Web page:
Opens Fri., March 5, at Varsity
Forget about O.J. and the white Bronco. So far as reality TV is concerned, no live televised drama was more compelling than the 2000 busjacking and hostage standoff in Rio de Janeiro that's the subject of this prize-winning Brazilian documentary. In addition to news footage of the four-hour crisis, the film adds interviews with journalists, cops, social workers, and the glue-sniffing street kids of Rio's favelas that spawned the illiterate, high-as-a-kite 21-year-old gunman, Sandro do Nascimento. You may not agree with the film's thesis that he's the real victim, particularly since two hostages were shot in the siege, one fatally. You'll need lots of tolerance for tendentious, idiot academics ("He redefined the social narrative") in a film most easily apprehensible to social workers fluent in Portuguese. But the tension keeps mounting unbearably as Sandro alternately hectors and bonds with his hostages—it's like the Stockholm syndrome in reverse, both harrowing and real. (NR) BRIAN MILLER
A Certain Kind of Death
8 p.m. Fri., March 5–Sun., March 7, at Consolidated Works ($5–$7, 500 Boren Ave. N., 206-381-3218)
Unlike Six Feet Under's darkly funny take on the business of dying, this frank documentary from directors Blue Hadaegh and Grover Babcock (who will introduce the screenings) approaches the L.A. County Coroner's Office without a satiric agenda. We simply observe the similarities and differences in the cases of three men who die in their apartments without any known next of kin. That's the "certain kind of death": unnoticed by anyone save the apartment manager. Disheartening as that may sound, Death reassures us that although these shut-in "decedents" (as the dead are called in coroner-speak) seem alone in the world, they still matter. Why else would the intrepid caseworkers doggedly pursue every conceivable lead to find a family member? Surprisingly, this bureaucratic process is compelling enough to sustain a 70-minute feature; more than that, on the other hand, might be the death of you. NEAL SCHINDLER
Irish Reels Film Festival
Runs Thurs., March 4–Sun., March 14,at multiple venues
I previewed two of the 20-odd titles being shown during this two-weekend mini-fest, which includes a three-film retrospective dedicated to Neal Jordan: The Company of Wolves (1984), Mona Lisa (1985), and The Crying Game (1992)—don't give away the secret!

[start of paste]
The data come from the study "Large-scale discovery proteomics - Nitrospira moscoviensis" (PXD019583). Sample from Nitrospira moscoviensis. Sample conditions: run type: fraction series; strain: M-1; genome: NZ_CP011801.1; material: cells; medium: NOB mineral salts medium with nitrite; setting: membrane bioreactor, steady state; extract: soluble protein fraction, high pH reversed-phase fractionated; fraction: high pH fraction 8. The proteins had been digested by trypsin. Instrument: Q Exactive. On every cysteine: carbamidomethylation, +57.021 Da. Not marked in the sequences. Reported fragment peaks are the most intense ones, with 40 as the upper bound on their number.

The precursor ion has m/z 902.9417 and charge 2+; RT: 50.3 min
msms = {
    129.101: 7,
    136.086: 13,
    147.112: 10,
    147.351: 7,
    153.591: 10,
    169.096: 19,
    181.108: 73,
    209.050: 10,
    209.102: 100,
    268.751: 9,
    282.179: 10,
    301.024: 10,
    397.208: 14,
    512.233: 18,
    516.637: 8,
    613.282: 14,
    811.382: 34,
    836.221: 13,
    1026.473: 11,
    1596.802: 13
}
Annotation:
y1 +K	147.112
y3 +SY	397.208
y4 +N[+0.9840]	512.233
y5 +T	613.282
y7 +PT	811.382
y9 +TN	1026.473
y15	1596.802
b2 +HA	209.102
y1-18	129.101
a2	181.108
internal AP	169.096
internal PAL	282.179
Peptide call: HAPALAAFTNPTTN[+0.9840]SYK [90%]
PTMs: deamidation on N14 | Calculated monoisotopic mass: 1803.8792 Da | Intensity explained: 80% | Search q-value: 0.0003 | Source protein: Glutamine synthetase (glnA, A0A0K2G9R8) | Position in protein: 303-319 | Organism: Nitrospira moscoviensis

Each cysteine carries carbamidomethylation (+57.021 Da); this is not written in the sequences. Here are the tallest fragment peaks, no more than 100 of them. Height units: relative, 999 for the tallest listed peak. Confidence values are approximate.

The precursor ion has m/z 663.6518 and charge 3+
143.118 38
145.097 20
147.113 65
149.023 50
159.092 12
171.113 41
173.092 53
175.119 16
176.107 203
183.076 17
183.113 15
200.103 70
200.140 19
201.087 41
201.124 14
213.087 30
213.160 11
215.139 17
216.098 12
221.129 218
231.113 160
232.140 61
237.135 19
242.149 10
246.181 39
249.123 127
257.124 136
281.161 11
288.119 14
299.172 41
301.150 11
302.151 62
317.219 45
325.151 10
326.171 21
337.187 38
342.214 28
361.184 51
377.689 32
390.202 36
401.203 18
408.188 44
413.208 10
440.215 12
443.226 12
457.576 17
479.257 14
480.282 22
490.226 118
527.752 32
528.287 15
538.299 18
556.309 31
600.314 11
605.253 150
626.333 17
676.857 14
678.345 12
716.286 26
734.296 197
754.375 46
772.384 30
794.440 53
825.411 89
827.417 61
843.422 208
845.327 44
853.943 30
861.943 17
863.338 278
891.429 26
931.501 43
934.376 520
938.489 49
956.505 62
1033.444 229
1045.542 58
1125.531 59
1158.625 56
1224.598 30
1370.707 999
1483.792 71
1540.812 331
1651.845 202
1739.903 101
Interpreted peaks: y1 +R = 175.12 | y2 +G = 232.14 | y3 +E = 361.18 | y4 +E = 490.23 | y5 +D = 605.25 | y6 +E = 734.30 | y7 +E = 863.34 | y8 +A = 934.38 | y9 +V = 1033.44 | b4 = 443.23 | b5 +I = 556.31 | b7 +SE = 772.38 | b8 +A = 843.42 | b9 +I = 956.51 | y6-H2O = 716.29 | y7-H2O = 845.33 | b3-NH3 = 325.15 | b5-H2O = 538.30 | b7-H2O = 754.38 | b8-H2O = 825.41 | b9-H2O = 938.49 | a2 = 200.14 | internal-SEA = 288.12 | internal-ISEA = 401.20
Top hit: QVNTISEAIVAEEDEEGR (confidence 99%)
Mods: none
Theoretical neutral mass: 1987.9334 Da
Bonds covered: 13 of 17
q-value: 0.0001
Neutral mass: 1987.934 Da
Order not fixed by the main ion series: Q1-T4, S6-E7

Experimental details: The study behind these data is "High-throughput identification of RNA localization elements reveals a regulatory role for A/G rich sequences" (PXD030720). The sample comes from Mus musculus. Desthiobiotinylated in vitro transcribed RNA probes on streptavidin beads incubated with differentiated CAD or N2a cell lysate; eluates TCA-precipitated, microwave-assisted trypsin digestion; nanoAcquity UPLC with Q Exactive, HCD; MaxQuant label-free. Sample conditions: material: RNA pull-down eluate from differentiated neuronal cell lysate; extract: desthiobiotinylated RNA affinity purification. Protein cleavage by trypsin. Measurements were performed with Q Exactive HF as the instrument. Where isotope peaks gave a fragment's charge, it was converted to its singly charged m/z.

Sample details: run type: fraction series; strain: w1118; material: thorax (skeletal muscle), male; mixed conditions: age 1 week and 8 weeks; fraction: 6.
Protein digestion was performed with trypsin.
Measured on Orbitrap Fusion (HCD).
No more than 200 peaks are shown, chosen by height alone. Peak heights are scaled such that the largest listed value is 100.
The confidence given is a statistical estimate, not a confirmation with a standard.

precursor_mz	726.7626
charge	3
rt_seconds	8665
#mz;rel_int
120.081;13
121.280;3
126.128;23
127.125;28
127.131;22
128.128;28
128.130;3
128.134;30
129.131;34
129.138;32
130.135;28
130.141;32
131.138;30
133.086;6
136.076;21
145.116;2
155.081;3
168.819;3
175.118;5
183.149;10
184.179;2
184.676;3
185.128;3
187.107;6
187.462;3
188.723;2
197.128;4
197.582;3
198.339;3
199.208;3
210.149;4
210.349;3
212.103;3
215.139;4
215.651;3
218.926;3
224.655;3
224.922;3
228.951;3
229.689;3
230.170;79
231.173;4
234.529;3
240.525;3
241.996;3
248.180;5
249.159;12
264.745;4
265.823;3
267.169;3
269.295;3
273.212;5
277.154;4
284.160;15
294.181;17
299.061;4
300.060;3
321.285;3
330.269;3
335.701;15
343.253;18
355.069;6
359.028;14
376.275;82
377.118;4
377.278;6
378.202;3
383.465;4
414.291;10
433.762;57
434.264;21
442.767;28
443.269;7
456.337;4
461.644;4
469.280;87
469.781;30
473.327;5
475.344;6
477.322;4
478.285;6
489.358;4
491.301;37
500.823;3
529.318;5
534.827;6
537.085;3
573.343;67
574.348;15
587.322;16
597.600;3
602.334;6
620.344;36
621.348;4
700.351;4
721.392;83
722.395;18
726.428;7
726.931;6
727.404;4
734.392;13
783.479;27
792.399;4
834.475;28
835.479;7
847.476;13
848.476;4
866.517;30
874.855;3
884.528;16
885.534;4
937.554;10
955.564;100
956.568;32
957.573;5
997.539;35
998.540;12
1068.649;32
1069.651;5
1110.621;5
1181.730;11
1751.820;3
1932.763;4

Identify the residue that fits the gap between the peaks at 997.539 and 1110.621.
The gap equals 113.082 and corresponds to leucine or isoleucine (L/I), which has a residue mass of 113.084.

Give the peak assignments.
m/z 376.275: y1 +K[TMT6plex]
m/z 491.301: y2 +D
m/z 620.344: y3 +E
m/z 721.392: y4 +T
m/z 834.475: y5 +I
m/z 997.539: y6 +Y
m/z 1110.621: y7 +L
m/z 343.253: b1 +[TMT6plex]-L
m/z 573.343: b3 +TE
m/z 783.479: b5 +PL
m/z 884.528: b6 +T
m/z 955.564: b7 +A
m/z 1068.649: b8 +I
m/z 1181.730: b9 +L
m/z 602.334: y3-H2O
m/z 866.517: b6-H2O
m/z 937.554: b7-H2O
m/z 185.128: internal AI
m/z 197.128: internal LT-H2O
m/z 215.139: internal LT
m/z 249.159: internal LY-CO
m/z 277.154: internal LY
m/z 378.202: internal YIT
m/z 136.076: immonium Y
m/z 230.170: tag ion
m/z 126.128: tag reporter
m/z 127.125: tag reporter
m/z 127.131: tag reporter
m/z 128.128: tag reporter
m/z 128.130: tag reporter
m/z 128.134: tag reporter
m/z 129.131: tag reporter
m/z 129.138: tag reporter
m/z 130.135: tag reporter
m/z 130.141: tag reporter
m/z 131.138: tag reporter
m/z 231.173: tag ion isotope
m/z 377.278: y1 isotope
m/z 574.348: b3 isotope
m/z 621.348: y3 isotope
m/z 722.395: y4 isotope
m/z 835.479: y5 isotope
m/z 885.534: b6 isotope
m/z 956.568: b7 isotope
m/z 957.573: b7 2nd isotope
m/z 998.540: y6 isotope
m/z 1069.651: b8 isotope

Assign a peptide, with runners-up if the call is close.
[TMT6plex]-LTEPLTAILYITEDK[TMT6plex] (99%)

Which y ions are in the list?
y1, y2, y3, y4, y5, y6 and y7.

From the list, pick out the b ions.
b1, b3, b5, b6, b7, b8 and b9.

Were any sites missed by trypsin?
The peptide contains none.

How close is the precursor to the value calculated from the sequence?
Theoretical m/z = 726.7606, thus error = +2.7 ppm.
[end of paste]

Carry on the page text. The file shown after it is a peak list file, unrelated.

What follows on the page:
There are Jews in Ireland? I was as surprised as anyone to learn this fact in the documentary Shalom Ireland. The hour-long doc (screening at 6 p.m. Saturday, March 7, at SAM) isn't particularly well organized in its statistics and chronology, but it's a kick to hear Hebrew prayers being delivered with a brogue. And the subjects interviewed are doubly garrulous and engaging, twice as personable as anyone has a right to be. Although wandering Jews may have reached Ireland during the Middle Ages, initial settlement followed trade routes in the 1700s. Pogroms in Lithuania and other Russian-dominated lands drove subsequent waves of emigration from the late 19th-century onward. Estimates are that the country's Jewish population peaked after World War II at around 5,000 (most in Dublin). Today, one learns after some fascinating stuff about the IRA–Zionist connection, it's dwindled to less than 2,000 with subsequent emigration to the U.S. and Israel, making for some sad synagogue closures and aging congregations.
On a sunnier note, the new comic ensemble piece Intermission opens the fest (7 p.m. Thursday, March 4, at the Harvard Exit) with a speech by Colin Farrell that shows why the bad-boy thespian was snapped up so fast by Hollywood. "Love's not something you can plan for, is it?" he asks, beginning a breakup-induced roundelay of mishaps and broken hearts with ample charisma (and some nifty handling of a shovel). Redeeming himself nicely for S.W.A.T., he plays a petty hooligan who ends up part of an inept bank robbery scheme that chiefly involves a lovelorn grocery-store peon (28 Days Later's Cillian Murphy) and the woman he disastrously dumps (Trainspotting's Kelly Macdonald, worth more than any amount found in the safe). The film, which begins its regular engagement March 26, jumps around briskly among its various plot strands, then sews them up neatly in a satisfying, if predictable, manner. Close on the heels of Farrell, Macdonald's also getting her Hollywood due: Look for her opposite Johnny Depp and Kate Winslet in J.M. Barrie's Neverland (expected this fall), in which she plays Peter Pan. B.R.M.
Full schedule, tickets, and information: 206-722-2184 and www.irishreels.org.
Opens Fri., March 5, at Seven Gables
Hollywood is too stupid to make good use of Omar Sharif. In Egypt, he's the king of cool, but nobody since David Lean has had the sense to cast him as anything but a cigar-store Arab or a generically hunky object of Streisand's desire. His Funny Girl character, "Nicky" Arnstein, got the nickname by racing a flashy nickel-plated bike in the Gay '90s bicycling craze; to Hollywood, Sharif was simply a shiny, metallic object.
At last, he gets a worthwhile role—and he's a tarnished 71, and it's a tiny French indie flick with more spirit than script. Sharif plays Ibrahim, a wise old widowed Sufi dude running a hole-in-the-wall grocery in 1960s Paris. It's a movie slum, patrolled by gorgeous, maternal hookers and adorably troubled kids à la early Truffaut. The whole scene is too New Wave for words, and old Ibrahim and his teenage sidekick Momo (superbly morose Pierre Boulanger) both need a new wave in their stagnant lives. Momo was abandoned by his mom, and his dad is a failed businessman whose practice of Judaism amounts to sitting around the apartment in despair. Momo takes comfort from the latest dance craze, the upbeat new rock and roll on the radio (which makes me want to buy the soundtrack), and the hookers, giving one his tattered childhood teddy bear. (Momo's subsequent sexual initiation seems creepy in the context of Mary Kay LeTourneau, but evidently not to the French.)